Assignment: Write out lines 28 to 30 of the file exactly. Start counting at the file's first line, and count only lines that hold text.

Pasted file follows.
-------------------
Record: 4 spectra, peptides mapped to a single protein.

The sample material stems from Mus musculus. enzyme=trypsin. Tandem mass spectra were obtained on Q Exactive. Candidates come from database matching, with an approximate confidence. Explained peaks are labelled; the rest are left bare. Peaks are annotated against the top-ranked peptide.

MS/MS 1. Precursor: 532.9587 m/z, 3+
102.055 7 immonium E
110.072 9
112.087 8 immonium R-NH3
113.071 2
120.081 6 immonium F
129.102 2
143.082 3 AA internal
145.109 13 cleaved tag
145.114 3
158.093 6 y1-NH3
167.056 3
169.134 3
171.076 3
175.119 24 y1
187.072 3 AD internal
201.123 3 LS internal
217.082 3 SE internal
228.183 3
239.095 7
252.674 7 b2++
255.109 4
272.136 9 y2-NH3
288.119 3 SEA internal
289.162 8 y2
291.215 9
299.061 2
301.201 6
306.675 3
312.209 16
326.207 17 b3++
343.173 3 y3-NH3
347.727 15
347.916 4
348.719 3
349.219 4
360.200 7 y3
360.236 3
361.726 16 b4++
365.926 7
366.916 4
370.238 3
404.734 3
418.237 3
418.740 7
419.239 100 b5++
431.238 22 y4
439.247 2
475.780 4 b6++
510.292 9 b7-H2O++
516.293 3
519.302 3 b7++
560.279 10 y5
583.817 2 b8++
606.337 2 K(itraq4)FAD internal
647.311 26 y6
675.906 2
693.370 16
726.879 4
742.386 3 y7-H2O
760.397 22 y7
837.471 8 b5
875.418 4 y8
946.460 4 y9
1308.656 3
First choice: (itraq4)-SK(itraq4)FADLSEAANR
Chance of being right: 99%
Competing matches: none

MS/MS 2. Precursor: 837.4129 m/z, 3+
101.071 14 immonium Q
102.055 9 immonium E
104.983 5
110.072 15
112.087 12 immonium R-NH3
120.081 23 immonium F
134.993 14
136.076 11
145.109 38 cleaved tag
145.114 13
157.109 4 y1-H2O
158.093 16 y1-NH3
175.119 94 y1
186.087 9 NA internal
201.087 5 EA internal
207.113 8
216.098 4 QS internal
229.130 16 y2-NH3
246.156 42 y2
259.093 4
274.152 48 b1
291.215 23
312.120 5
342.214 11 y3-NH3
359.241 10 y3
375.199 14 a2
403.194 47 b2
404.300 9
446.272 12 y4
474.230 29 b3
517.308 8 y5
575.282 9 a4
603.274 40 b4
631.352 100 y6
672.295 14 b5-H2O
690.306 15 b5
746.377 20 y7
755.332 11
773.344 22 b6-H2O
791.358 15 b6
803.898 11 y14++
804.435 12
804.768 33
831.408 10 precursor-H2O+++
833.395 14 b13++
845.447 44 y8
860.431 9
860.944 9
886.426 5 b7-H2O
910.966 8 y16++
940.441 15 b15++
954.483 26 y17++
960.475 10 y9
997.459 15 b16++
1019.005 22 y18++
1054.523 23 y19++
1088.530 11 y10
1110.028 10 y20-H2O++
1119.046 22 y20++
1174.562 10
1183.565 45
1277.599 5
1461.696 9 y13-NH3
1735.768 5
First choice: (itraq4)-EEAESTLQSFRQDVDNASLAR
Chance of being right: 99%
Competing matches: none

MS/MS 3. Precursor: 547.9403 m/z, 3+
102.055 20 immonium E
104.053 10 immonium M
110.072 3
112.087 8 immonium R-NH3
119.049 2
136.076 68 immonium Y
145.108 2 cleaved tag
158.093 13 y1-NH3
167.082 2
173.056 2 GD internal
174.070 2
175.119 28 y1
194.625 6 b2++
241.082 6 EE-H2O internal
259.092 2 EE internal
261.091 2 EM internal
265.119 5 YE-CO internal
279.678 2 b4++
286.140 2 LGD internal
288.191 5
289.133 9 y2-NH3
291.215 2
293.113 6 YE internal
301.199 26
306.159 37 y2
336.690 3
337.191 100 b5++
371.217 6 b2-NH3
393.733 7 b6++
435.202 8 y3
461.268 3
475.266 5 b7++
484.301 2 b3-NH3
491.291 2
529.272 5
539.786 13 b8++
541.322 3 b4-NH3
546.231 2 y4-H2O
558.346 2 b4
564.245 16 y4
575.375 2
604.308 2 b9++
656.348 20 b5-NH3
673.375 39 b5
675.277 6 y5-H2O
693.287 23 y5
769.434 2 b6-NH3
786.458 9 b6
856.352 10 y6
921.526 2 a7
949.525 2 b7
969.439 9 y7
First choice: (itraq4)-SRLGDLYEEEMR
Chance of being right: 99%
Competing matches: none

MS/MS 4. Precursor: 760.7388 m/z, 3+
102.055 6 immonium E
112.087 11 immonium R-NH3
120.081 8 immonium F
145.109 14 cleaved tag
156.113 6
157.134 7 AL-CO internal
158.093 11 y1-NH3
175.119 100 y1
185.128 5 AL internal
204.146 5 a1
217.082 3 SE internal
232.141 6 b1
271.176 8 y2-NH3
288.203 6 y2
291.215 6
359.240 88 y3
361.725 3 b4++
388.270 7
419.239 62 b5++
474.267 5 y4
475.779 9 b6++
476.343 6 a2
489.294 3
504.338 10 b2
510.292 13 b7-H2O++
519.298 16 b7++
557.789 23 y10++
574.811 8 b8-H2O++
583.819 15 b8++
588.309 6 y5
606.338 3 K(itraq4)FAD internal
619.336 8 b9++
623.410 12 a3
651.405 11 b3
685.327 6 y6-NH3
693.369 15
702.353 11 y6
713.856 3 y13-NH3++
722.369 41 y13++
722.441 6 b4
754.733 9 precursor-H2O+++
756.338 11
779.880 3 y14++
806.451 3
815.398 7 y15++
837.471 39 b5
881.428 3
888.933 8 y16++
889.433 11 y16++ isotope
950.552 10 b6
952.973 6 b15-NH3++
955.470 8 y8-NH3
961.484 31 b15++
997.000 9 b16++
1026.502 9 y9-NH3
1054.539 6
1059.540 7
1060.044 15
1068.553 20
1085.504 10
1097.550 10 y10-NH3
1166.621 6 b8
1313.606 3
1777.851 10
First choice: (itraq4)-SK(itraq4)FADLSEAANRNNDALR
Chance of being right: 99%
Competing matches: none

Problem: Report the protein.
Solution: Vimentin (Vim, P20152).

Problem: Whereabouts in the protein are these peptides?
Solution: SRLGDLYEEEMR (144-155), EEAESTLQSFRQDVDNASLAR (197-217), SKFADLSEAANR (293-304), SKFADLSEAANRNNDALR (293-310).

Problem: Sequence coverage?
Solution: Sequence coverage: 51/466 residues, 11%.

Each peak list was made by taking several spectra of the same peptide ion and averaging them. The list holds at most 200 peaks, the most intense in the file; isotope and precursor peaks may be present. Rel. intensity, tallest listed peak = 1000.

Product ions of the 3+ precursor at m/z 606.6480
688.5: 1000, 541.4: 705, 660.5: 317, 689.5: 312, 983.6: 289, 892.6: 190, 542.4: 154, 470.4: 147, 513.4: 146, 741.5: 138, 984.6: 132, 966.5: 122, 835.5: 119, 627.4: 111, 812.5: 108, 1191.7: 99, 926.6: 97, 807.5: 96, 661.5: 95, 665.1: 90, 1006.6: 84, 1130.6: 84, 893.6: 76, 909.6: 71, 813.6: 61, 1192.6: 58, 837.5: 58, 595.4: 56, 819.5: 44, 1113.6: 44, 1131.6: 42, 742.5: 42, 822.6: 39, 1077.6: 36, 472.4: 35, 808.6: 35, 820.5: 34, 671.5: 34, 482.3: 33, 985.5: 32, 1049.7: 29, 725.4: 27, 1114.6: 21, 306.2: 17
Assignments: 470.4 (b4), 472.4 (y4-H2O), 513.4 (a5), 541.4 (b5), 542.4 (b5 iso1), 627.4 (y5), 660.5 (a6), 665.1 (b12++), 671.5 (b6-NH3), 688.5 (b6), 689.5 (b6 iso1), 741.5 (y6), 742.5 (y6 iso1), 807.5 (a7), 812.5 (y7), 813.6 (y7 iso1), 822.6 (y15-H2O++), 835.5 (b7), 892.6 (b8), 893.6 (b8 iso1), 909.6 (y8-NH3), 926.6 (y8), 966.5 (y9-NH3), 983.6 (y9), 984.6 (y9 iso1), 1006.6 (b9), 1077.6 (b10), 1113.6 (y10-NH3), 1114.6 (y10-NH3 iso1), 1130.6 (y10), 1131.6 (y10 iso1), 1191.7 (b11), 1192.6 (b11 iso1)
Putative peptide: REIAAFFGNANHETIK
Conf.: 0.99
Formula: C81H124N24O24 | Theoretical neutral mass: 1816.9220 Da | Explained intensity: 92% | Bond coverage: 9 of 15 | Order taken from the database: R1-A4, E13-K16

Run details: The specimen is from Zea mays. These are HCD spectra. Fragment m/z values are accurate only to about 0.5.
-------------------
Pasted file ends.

291.215 9
299.061 2
301.201 6